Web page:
"Then you will not repeat the cowardly attack on Dame Coppins, I trow!" said the young lady, burning with anger still.

The blacksmith drew back somewhat ashamed, and Maud, forgetting all else, turned to the soldiers and said, "Tell me where you met Master Harry Drury."

The man doffed his cap respectfully, for he could see Maud was a lady. "It was near by the gate of London," he said. "Our leader, Captain Stanhope, has now gone to the Grange, bearing tidings of it."

Maud urged Cavalier into a sharp canter when she left the soldiers, for she wished to be in time to hear the Captain's account of his meeting with Harry, which she was likely to lose for ever if not in time to hear it given to Master Drury. Captain Stanhope and his troopers had been to Hayslope before, and the Captain knowing the importance of his meeting with Harry, would be most likely to speak of it at supper time, when they were all assembled in the dining-hall.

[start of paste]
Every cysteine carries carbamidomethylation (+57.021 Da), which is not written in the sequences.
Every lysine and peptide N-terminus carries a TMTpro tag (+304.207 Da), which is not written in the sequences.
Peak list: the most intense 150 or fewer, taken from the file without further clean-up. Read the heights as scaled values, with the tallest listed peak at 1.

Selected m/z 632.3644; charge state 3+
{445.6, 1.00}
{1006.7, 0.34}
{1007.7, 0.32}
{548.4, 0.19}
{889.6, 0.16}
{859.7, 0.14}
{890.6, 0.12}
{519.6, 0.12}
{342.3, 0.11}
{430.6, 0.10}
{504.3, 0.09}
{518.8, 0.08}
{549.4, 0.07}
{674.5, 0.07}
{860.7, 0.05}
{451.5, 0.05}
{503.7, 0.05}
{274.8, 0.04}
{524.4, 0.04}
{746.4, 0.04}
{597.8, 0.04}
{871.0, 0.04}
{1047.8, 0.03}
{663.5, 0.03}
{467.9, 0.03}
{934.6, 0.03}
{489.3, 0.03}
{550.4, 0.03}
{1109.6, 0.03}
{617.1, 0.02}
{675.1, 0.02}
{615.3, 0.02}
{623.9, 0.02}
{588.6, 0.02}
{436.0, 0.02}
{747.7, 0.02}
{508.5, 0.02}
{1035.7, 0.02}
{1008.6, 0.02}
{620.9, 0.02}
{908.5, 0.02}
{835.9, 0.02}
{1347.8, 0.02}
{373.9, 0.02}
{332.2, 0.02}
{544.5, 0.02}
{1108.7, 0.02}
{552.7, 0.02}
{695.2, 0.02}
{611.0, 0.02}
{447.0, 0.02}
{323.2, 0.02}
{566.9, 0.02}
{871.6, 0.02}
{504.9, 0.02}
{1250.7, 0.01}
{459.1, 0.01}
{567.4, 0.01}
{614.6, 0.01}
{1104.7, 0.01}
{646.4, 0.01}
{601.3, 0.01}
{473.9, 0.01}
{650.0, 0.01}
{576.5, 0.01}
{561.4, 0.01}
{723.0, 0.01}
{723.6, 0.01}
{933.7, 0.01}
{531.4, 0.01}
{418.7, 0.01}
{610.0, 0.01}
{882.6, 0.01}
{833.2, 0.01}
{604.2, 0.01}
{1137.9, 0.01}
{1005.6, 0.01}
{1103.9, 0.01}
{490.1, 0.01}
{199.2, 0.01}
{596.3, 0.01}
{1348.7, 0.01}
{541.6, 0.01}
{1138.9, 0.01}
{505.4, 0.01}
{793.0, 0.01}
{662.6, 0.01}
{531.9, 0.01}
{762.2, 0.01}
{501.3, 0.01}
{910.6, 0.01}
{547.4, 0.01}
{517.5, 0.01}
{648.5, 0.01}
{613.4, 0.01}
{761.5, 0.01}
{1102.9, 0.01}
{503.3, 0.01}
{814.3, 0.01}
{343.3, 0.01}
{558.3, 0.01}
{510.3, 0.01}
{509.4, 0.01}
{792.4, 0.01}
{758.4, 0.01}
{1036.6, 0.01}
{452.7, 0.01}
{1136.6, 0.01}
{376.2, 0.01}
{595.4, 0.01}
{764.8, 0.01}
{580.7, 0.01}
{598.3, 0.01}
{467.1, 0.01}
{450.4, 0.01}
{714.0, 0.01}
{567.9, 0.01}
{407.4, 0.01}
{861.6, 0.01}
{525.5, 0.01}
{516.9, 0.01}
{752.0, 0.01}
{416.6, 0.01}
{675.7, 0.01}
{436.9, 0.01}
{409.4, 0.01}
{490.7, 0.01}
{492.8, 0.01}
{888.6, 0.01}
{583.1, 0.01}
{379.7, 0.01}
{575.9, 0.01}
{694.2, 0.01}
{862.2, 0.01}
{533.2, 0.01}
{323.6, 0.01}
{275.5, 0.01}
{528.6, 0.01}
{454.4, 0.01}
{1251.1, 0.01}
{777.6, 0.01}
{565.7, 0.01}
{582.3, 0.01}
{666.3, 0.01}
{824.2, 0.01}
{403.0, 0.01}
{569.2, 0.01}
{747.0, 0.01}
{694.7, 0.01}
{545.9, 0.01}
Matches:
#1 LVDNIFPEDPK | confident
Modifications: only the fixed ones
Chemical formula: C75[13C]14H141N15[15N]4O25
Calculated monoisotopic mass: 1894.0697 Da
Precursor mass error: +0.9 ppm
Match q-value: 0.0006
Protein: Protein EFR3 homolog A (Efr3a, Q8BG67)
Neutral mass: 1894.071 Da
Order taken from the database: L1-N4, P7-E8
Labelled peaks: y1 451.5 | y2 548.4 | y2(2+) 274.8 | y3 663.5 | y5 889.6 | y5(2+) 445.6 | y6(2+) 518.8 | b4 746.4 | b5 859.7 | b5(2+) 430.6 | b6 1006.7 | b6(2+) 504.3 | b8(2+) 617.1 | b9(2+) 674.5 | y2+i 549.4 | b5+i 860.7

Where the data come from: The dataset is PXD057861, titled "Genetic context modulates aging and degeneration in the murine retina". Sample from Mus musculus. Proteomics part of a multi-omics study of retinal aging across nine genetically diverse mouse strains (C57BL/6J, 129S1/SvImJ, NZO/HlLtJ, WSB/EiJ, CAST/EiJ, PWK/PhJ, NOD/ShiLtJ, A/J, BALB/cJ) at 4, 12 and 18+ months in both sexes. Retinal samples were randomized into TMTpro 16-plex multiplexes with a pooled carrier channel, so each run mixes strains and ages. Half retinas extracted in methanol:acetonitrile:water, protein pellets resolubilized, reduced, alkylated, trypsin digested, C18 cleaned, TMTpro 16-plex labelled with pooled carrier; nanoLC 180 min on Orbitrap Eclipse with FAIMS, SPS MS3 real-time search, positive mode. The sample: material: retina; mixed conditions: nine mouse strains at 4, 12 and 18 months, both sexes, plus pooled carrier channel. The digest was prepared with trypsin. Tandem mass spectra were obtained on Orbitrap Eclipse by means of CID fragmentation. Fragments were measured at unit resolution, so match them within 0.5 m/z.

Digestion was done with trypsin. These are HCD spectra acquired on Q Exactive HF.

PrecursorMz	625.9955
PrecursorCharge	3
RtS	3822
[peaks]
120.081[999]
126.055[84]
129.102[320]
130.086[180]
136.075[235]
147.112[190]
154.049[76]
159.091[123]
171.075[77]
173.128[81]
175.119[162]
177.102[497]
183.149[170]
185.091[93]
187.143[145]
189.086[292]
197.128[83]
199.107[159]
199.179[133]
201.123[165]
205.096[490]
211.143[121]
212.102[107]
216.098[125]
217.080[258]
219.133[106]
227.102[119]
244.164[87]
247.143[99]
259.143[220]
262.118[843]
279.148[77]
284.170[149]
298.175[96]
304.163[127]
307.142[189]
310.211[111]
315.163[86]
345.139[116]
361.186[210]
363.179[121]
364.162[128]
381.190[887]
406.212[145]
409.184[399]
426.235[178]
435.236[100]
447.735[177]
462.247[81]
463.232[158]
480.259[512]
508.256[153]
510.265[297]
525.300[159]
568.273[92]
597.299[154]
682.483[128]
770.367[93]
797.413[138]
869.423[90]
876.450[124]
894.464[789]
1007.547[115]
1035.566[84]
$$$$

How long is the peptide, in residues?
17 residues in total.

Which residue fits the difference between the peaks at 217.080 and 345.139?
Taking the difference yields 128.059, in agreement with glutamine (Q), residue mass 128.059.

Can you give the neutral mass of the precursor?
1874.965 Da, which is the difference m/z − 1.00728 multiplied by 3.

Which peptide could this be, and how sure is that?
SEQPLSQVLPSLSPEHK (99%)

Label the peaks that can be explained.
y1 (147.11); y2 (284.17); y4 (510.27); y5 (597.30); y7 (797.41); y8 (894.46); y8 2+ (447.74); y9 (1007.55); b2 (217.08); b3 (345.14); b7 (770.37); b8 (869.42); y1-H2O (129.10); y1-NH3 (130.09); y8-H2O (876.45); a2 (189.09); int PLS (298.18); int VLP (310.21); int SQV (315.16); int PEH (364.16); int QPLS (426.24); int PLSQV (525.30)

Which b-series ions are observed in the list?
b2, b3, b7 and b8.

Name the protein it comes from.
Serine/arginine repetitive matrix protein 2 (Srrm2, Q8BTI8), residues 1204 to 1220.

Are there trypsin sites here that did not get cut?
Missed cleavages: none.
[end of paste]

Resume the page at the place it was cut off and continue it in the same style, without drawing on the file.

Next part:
Before supper, however, she wanted to consult Master Drury about protecting Dame Coppins from the village mob, and as soon as Cavalier had been left to Roger she went in search of that gentleman. But he was not in the study or the keeping-room, and thinking he must have gone out with Captain Stanhope, she went into the garden to watch for his return.

Walking noiselessly over the velvet turf, she was close to the quaintly-cut leafy screen that sheltered the arbour from the garden, when she heard voices close by, and some one say, "Then we are to arrest him as a traitor, wherever he may be found?"